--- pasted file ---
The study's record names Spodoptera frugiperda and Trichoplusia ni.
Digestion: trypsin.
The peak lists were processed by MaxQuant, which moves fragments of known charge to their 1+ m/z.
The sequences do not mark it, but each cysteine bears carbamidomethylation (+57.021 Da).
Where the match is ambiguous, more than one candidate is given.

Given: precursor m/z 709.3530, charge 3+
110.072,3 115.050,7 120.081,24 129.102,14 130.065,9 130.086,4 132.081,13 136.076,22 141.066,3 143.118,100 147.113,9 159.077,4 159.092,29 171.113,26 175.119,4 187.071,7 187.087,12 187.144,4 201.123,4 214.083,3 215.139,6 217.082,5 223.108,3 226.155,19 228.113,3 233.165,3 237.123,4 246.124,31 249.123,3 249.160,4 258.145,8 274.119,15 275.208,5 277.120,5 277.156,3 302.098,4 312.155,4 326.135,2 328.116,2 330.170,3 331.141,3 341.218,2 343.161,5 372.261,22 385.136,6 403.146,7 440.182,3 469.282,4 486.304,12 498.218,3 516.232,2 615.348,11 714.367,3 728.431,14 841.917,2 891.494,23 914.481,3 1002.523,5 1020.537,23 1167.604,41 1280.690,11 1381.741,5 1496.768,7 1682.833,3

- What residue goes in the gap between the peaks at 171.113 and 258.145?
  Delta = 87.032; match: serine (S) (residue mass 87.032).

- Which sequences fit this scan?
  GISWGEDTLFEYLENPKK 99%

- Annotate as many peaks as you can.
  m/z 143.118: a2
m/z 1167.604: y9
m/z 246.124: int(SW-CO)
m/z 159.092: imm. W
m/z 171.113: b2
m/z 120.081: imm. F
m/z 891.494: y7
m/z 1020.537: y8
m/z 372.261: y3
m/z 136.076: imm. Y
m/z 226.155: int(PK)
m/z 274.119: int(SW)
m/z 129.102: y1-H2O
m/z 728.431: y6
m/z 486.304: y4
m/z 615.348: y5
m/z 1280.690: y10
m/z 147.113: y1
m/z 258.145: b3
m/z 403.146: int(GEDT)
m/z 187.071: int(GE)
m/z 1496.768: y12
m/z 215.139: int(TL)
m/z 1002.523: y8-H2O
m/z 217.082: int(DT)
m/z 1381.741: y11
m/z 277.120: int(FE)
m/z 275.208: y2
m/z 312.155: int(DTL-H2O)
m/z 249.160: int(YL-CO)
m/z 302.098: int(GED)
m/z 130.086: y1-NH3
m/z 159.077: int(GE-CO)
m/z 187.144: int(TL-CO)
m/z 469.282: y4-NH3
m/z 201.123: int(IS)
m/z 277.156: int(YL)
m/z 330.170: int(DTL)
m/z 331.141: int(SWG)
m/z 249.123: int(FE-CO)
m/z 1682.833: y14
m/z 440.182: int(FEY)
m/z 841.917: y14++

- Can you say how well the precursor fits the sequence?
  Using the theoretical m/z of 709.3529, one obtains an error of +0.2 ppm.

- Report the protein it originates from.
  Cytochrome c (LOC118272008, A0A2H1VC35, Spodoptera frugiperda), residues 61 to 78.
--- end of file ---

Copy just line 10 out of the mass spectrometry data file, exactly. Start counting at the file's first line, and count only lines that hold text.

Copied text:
- Which sequences fit this scan?